Whispers from the Wings

How does Cordelia die?

October 4, 2012

Ben on the set of King LearIn Act 5 Scene 3 of King Lear, Shakespeare wrote arguably one of the most powerful of his few stage directions.

'Enter Lear with Cordelia in his arms' has given us one of the key on-stage images associated with the play - a moment so moving and powerful that, for over a hundred years, it was considered too unbearably painful to be performed.

But how does Cordelia actually die? Shakespeare relies on his audience to be quite attentive on this point. When Edmund orders her death, it is in the form of a note that is never read aloud. This is presumably to preserve the suspense for the moment when Edmund, having been mortally wounded himself, reveals to Albany that a captain 'hath commission from thy wife and me to hang Cordelia in the prison', but it also means that if you've never seen the play, you don't know what the note is about.

When Lear enters with his dead daughter, he confirms her cause of death but (perhaps slightly confusingly) uses a term of endearment; 'my poor fool is hanged'. Amid the din of all the double-crosses and deaths of the climax, it's possible to miss this vital info - especially if it's the first time you've seen a Shakespeare play and your bum's gone a bit numb.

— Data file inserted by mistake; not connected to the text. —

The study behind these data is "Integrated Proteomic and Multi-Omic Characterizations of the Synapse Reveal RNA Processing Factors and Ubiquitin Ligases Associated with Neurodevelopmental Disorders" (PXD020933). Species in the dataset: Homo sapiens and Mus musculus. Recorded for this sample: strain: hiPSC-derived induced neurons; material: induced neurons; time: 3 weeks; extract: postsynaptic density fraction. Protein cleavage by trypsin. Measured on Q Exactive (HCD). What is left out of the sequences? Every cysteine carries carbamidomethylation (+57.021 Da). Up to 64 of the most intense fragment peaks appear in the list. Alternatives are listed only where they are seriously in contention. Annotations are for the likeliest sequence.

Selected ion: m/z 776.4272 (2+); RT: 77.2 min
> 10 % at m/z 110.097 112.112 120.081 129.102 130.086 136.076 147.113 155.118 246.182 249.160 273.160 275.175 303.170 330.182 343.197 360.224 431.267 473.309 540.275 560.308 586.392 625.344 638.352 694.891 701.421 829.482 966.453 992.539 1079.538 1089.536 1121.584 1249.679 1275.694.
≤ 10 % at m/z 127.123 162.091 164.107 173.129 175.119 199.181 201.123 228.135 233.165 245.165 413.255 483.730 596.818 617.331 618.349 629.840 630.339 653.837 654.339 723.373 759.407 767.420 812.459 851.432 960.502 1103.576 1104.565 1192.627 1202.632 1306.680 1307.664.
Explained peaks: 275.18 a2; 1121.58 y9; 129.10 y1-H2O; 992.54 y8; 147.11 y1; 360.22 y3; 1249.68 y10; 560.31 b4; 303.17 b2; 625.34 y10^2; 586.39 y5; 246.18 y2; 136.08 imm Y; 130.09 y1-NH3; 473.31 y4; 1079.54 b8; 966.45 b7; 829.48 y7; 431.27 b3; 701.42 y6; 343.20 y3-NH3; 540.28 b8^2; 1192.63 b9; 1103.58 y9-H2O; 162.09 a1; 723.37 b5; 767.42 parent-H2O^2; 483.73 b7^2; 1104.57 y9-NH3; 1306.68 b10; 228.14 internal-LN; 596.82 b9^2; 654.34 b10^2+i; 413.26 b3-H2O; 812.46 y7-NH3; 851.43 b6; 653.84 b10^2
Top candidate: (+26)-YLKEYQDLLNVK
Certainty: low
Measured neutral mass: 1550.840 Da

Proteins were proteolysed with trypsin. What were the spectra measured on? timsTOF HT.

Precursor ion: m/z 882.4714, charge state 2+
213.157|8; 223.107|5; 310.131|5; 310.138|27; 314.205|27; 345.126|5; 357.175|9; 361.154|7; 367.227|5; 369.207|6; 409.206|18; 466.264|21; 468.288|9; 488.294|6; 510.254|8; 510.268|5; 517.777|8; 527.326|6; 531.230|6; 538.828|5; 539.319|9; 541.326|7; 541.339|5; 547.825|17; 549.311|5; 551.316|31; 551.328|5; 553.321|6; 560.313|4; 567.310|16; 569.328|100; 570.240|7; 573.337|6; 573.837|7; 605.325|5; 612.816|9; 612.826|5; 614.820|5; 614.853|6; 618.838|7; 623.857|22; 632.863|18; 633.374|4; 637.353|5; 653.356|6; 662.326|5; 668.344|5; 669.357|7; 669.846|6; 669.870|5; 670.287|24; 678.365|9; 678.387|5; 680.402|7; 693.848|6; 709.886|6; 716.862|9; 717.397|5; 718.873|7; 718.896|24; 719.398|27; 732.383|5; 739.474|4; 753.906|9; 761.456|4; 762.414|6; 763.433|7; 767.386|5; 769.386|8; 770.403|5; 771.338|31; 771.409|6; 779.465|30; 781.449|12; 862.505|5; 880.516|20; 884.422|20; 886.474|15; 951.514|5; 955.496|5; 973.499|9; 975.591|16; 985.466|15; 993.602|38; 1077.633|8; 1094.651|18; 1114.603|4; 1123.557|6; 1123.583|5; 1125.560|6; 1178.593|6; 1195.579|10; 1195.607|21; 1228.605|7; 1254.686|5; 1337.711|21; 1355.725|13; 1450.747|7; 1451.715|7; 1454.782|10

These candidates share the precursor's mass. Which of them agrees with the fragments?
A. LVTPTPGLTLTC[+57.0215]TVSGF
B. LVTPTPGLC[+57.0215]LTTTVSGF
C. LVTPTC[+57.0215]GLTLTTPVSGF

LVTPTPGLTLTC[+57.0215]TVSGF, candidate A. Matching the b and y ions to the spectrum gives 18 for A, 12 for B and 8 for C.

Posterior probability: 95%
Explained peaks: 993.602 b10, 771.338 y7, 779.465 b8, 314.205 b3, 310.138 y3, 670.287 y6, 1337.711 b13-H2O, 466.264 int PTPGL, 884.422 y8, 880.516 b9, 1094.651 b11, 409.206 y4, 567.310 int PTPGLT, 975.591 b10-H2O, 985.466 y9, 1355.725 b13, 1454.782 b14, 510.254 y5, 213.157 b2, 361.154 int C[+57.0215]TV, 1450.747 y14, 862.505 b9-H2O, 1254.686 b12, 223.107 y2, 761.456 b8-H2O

This week in Cornwall, we were, for the first time, asked how Cordelia died. Initially, this question really troubled me. We want the story to be clear to our younger audience members, so this seemed a bit worrying. How had we failed to get this bit of the plot across?

But then this hasn't happened often and it is, as I say, a plot point that requires a bit of piecing together. So, whilst I have since taken pains to make sure I'm extra-clear when I deliver the line quoted above, I've also realised that it's probably quite helpful to introduce new audiences to this side of Shakespeare's work.

It's a good example of the fact that it isn't just about what is shown, powerful though those images can be, but also what is said. The language is that final crucial ingredient. I guess it's okay if sometimes the performance leaves people with questions as well as answers.

And some of the questions we've heard this week during Q&As have been so fantastic that there are no easy answers. In Bodmin (where they did actually used to hang people) a young girl asked whether there was any underlying message behind Cordelia's death, or whether it was simply a bleak and senseless waste. I don't know the answer to that - but the question alone demonstrates that, painful though this moment of the play may be, you'd be mad to cut it.

by Ben Deery  |  No comments yet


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Teaching Shakespeare